And many of us have been in the position of going to some social event because it is expected of us, I am sure.  I myself remember clearly attending events for work in my pre-priesthood days because clients or other VIPs were in the area.  Even in seminary, we were often “invited” to events that really were mandatory, which always used to drive me nuts.  But we can all relate in some way to attending some social event because it is expected of us, and not necessarily because we would choose to be there.

And that makes what happens next even stranger.  Did they really think they could mistreat and kill the king’s messengers without any kind of consequences?  No king worth his salt would let such a disrespectful challenge to his authority go unpunished.

But now the banquet is still ready and the guests are well, unavailable shall we say…  So the king sends the messengers out to all the public places in order to invite whomever they find.  And who are they going to find?  Well, probably pretty much what you’d expect: peddlers, butchers, beggars, prostitutes, tax collectors, shop lifters, the physically impaired and sick … in short, not the sort of people you’d expect to find at a king’s wedding banquet.

So, to me, it’s not all that shocking that one of them is not appropriately dressed for the banquet.  What is shocking is that the rest of them are, right?  Some biblical scholars have suggested that perhaps the king, knowing who was going to show up, may have provided appropriate attire, and that one person refused to put it on.  Certainly if that were true, we could all understand the king throwing that person out.

Putting the parable in context, the banquet is the kingdom of God.  The distinguished invited guests are the people to whom Jesus addressed the parable: the chief priests and the elders of the people.  These have all rejected the invitation numerous times, and would now make that rejection complete by murdering the messenger, the king’s son, Christ Jesus.  Because of this, God would take the kingdom from them, letting them go on to their destruction, and offer the kingdom to everyone that would come, possibly indicating the Gentiles, but certainly including everyone whose way of life would have been looked down upon by the chief priests and elders: prostitutes, criminals, beggars, the blind and lame.  All of these would be ushered in to the banquet, being given the new beautiful wedding garment which is baptism, of course, and treated to a wonderful banquet, which is the Eucharist.  Those who further reject the king by refusing to don that pristine garment may indeed be cast out, but to everyone who accepts the grace given them, a sumptuous banquet awaits.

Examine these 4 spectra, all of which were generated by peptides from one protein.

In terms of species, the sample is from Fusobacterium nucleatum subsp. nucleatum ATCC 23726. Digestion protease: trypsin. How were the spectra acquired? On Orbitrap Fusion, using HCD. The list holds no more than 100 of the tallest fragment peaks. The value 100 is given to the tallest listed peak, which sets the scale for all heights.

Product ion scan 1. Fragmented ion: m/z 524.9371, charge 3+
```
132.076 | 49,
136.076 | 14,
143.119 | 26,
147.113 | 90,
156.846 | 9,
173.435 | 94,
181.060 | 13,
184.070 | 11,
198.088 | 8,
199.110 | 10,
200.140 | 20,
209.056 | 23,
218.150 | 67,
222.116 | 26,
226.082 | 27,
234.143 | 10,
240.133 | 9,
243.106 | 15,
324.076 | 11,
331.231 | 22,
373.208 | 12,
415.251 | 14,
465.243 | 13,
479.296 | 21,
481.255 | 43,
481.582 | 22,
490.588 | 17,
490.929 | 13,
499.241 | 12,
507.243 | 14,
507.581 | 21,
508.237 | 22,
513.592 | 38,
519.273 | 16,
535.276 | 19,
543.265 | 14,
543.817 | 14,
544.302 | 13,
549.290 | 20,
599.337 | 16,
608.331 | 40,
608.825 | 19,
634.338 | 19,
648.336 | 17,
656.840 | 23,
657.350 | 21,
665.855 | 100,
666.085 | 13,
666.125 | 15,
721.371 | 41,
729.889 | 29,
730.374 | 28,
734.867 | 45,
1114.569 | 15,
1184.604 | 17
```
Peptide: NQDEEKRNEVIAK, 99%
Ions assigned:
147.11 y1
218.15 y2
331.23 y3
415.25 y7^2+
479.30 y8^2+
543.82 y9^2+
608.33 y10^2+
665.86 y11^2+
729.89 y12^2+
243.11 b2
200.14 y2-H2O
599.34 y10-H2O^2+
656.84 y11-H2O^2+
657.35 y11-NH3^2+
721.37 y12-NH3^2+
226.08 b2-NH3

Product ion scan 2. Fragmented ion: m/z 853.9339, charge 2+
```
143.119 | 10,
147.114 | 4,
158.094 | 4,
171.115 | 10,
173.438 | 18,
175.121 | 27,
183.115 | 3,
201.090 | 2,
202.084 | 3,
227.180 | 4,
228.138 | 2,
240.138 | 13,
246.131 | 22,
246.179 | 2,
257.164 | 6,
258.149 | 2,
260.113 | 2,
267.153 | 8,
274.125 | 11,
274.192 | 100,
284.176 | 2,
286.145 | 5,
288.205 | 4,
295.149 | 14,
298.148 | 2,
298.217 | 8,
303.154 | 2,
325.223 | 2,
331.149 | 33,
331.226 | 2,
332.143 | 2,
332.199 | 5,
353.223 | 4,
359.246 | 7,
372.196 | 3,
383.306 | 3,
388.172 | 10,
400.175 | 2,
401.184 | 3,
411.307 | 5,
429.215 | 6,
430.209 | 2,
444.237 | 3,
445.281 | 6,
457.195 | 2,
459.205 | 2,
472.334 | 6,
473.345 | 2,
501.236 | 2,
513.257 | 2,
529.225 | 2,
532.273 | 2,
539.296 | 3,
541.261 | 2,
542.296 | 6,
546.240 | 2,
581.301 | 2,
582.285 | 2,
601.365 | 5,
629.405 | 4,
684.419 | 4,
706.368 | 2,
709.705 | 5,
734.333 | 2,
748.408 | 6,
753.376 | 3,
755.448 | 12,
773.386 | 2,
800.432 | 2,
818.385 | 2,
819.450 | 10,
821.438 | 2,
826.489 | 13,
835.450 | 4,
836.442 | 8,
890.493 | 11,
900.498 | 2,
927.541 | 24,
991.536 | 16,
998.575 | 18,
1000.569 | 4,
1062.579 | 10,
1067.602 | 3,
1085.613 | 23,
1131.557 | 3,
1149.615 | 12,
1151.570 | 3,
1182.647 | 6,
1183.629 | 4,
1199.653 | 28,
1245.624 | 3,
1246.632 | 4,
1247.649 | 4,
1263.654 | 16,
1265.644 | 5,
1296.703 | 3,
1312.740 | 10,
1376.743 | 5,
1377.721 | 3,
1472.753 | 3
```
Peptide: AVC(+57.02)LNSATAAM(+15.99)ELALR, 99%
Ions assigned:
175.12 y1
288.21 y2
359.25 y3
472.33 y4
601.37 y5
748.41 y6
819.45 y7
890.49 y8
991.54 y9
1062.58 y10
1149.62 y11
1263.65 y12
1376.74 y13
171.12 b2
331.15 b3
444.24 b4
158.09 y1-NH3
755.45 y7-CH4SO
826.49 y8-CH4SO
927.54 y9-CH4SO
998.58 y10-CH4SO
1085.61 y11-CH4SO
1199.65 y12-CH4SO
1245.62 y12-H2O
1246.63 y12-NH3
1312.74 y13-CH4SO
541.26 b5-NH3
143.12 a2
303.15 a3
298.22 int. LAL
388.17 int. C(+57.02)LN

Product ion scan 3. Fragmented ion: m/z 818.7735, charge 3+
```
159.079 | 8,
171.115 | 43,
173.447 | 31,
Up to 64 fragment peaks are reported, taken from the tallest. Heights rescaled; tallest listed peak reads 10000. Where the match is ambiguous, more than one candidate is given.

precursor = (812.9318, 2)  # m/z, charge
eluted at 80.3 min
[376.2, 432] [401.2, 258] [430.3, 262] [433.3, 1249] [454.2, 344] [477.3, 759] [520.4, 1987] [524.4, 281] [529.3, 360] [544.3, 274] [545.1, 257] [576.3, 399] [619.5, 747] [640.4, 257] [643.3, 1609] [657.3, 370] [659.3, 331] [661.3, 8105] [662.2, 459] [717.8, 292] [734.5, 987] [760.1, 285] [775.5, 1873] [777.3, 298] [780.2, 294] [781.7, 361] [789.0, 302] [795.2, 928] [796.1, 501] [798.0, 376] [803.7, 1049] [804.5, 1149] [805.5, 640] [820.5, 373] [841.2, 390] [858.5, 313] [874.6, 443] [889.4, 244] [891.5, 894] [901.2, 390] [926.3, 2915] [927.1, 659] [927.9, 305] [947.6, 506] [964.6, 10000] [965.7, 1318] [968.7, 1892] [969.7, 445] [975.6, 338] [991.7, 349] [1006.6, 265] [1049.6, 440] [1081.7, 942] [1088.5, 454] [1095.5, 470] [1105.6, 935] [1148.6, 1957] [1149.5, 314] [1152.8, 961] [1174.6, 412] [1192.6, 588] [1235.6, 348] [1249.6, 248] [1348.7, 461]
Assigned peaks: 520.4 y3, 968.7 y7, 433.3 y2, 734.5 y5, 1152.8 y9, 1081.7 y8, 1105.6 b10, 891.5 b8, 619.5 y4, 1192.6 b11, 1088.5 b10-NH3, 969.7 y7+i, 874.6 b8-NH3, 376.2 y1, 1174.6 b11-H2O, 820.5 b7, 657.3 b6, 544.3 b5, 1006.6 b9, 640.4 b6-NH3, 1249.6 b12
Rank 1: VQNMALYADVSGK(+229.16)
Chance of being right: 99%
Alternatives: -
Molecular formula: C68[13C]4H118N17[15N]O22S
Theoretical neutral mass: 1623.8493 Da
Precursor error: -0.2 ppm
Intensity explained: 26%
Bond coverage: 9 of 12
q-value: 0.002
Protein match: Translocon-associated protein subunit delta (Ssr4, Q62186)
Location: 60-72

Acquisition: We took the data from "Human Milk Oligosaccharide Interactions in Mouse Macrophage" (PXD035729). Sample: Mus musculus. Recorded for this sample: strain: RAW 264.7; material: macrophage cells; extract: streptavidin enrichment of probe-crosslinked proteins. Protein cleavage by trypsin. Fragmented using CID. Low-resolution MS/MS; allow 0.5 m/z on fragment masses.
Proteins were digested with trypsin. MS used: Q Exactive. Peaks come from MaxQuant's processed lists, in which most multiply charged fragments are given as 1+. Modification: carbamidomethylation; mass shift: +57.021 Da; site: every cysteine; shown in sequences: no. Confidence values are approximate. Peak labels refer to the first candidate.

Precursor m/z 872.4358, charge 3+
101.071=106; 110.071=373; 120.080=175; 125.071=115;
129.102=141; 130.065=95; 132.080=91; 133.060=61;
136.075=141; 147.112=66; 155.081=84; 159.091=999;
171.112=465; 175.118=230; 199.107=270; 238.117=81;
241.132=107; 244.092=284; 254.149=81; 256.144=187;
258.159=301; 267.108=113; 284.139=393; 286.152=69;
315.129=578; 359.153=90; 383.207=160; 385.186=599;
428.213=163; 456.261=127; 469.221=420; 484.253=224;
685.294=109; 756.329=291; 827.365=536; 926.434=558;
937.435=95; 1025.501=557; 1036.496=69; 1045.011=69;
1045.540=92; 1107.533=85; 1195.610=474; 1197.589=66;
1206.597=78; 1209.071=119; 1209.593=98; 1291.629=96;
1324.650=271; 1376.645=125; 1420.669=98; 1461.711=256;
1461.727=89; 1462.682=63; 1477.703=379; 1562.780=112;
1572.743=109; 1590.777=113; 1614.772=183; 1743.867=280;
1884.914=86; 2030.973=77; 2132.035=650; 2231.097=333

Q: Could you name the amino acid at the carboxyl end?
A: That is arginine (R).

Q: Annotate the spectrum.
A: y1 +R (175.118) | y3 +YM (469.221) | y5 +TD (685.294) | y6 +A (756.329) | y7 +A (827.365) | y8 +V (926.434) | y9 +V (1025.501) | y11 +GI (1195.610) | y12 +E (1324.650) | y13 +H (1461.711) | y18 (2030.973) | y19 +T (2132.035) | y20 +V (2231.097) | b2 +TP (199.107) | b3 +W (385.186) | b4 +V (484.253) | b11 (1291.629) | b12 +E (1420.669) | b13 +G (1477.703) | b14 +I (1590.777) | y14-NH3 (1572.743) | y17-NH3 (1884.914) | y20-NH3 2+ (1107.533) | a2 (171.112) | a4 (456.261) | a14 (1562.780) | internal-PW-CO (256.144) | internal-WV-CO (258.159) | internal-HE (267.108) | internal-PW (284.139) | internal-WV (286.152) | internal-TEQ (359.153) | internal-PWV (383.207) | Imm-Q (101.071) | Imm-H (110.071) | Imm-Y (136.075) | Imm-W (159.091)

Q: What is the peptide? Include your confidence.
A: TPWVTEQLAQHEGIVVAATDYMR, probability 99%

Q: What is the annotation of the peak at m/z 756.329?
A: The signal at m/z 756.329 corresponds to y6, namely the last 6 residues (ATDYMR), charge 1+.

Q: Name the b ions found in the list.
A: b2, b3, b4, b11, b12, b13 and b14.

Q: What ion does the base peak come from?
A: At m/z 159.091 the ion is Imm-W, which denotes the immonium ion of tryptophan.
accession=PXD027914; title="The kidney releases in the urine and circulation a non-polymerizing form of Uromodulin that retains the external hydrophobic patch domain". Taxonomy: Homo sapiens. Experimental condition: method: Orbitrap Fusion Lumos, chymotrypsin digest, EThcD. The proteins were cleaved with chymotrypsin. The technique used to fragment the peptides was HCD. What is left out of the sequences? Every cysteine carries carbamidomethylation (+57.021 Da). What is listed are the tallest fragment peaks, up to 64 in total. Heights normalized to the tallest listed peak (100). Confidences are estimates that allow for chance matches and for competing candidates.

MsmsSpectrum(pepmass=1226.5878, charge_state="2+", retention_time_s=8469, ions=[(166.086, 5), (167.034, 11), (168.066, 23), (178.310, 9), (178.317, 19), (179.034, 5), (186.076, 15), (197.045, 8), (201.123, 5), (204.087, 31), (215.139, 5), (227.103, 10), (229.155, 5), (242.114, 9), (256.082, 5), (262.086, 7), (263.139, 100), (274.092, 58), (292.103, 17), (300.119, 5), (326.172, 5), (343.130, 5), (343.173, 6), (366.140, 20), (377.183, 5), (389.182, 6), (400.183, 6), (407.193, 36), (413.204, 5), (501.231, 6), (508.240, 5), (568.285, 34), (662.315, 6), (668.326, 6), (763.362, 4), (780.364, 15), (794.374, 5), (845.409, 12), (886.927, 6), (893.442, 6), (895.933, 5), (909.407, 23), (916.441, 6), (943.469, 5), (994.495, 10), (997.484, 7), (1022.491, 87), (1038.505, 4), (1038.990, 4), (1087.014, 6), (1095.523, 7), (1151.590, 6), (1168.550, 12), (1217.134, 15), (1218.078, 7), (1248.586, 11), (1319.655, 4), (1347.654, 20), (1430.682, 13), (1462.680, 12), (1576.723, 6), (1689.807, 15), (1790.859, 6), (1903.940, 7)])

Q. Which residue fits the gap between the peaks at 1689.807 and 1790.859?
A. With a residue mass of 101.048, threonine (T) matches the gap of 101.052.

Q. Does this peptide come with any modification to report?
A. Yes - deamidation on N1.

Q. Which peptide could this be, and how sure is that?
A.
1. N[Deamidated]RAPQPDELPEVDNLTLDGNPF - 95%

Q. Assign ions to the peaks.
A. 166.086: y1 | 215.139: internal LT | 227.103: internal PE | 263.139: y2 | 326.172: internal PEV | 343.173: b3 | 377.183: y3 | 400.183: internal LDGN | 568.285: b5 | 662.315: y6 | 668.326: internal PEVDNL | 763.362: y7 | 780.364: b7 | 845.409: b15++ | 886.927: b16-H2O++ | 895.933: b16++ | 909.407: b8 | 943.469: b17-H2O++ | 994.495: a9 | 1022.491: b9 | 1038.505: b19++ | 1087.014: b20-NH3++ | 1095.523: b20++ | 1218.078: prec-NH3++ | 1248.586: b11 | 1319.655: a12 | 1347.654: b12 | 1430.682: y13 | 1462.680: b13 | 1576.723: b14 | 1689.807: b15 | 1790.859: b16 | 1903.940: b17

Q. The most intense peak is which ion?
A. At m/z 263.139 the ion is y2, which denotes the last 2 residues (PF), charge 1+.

Can you imagine the hunger that those beggars, prostitutes, criminals, blind and lame people had?  Think about how filthy were the garments they had to be wearing.  Yet they are all washed clean in the waters of baptism, fed to satisfaction on the Bread of Life.

If by now you’re thinking that the beggars, prostitutes, criminals, blind and lame are you and me, well, now you’re beginning to understand what Jesus is getting at.  Our sinfulness leaves us impoverished, and hardly worthy to attend the Banquet of the Lord.  It would only be just for our God to leave us off the invitation list.  But our God will do no such thing.  He washes us in the waters of baptism, clothing us in Christ, bringing us to the Banquet, and feeding us beyond our wildest imaginings.  We come here desiring to be spiritually fed, and our God offers us the very best: his own Son’s body and blood.